When David Brooks took over the right side of the Newshour's weekly discussion of current events some years back from the sourpussed Paul Gigot, I soon noticed something remarkable in his manner. As his countering pundit, the long-serving Mark Shields, spoke, Brooks gazed at him intently and respectfully, as though he felt the Democratic-leaning columnist had something valuable to say. In this era of intolerant public discourse, such attentiveness seemed to me anachronistic, countercultural.
And both those words apply to Brooks's trenchant, humane, often beautiful recent book, The Road to Character, in which he traces the journeys of ten or so famous men and women who lived in various times and found disparate vocations but who all conquered the bad angels of their natures and made permanent commitments to virtue and humility and meaning. That their self-conquests and accomplishments are not characteristic of our time and ways of living is made clear at the start when he tells of listening in his car to an entertainment program recorded the day after V-J Day, of which "the most striking feature" was "its tone of self-effacement and humility," then returns home to catch a football game in which a player who catches a pass for a two-yard gain "did a self-puffing victory dance, as the camera lingered."
The road to character, David Brooks is telling us, is away from self to other, then back to self --a new self, whole, reformed, dedicated. "No person," he writes in his concluding chapter, "can achieve self-mastery on his or her own. . . . Everybody needs redemptive assistance from outside." About his own self he writes little, but enough to reveal that its renewal has gestated in the womb of his own inner conflict, perhaps in the bitter experience that the theologian Paul Tillich, from whose gorgeous sermons Brooks quotes, described as having afflicted the persons whom Jesus healed , who were "disgusted and despairing about themselves, hateful of themselves" and - I do not assume that this was true of Brooks - "therefore hostile towards everybody else."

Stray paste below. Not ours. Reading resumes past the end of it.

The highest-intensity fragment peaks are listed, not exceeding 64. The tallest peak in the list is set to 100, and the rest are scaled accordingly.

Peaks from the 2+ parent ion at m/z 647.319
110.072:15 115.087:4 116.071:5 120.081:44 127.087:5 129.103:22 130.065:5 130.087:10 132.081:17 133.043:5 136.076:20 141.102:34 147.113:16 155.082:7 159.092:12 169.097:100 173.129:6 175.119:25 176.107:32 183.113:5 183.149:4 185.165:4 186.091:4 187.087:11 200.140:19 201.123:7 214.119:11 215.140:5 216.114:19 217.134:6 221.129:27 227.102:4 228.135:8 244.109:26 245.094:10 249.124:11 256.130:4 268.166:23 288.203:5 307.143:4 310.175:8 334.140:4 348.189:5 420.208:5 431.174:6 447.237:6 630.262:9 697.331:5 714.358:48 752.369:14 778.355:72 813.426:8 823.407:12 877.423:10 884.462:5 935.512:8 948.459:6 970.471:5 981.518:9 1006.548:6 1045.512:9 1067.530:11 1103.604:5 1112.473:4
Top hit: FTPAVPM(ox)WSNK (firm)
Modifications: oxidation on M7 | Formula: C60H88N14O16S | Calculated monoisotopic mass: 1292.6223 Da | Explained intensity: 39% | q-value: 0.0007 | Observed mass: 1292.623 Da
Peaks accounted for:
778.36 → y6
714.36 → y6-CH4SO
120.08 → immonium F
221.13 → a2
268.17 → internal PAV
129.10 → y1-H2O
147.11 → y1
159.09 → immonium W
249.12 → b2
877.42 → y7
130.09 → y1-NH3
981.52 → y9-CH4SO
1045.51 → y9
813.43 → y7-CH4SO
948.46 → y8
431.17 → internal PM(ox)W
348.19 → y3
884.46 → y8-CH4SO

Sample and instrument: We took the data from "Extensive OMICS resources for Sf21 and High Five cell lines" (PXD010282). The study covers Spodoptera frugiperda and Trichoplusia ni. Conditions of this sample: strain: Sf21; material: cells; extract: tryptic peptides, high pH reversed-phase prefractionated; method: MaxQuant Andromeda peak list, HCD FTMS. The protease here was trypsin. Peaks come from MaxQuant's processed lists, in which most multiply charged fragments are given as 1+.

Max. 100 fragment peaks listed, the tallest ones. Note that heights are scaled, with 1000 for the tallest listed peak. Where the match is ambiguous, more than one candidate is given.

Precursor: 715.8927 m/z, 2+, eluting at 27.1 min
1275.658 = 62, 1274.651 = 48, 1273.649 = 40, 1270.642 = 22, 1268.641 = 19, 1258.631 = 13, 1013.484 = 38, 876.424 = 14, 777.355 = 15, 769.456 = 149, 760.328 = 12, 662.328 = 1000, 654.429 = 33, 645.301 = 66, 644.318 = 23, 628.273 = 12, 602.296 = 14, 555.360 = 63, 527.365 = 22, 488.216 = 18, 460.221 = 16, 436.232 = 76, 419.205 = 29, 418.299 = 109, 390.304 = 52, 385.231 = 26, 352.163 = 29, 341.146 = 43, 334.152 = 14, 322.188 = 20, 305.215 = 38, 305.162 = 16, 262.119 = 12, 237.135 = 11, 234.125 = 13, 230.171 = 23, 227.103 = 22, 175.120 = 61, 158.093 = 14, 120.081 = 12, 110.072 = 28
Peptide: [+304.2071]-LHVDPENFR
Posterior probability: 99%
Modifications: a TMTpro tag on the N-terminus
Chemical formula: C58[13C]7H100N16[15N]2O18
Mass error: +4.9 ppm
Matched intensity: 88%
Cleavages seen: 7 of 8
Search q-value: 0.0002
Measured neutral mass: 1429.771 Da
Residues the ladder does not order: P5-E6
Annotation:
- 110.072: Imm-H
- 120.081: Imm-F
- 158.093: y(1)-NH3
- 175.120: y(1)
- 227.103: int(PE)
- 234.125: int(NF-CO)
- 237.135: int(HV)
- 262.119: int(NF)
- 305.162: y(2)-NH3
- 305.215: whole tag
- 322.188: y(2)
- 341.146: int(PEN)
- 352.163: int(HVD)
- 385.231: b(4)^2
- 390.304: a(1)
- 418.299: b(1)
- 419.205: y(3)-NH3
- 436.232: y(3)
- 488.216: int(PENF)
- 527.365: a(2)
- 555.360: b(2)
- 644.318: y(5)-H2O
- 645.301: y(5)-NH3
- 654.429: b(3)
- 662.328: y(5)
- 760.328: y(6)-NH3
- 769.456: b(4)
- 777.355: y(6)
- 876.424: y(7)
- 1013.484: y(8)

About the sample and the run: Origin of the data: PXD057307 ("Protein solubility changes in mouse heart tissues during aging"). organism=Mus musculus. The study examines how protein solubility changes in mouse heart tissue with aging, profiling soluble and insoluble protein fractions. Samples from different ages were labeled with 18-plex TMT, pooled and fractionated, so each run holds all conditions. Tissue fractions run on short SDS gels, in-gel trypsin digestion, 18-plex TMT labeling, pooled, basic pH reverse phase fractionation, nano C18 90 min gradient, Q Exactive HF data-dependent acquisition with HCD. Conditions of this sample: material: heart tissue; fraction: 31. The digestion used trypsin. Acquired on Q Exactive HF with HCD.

"I wrote [this book], to be honest," Brooks states, "to save my own soul."
Is it then a spiritual book? Most certainly. And a very important one, given especially Brooks's place in American discourse. He was presented to readers of The New York Times, where he has been a columnist for a decade, and to viewers of and listeners to public television and radio, as the successor to politically conservative intellectuals like William F. Buckley and William Safire, and he has been that, but in the meantime he has redefined the newspaper column in this country by bringing to it a broad intelligence that encompasses history, philosophy, social science, morality and religion. He is a Jewish man very devoted to his tradition who writes with deep understanding of and admiration for Christian faith. In this nation madly obsessed with raucous and often dunderheaded two-year presidential campaigns, he has thrown political addicts off balance by demonstrating that there are more things in heaven and earth than are dreamt of in their politics. And he has proven that conservatism can be more textured, even inconsistent, even liberal. than the overheated air that is being blasted out of right-wing radio talk-shows.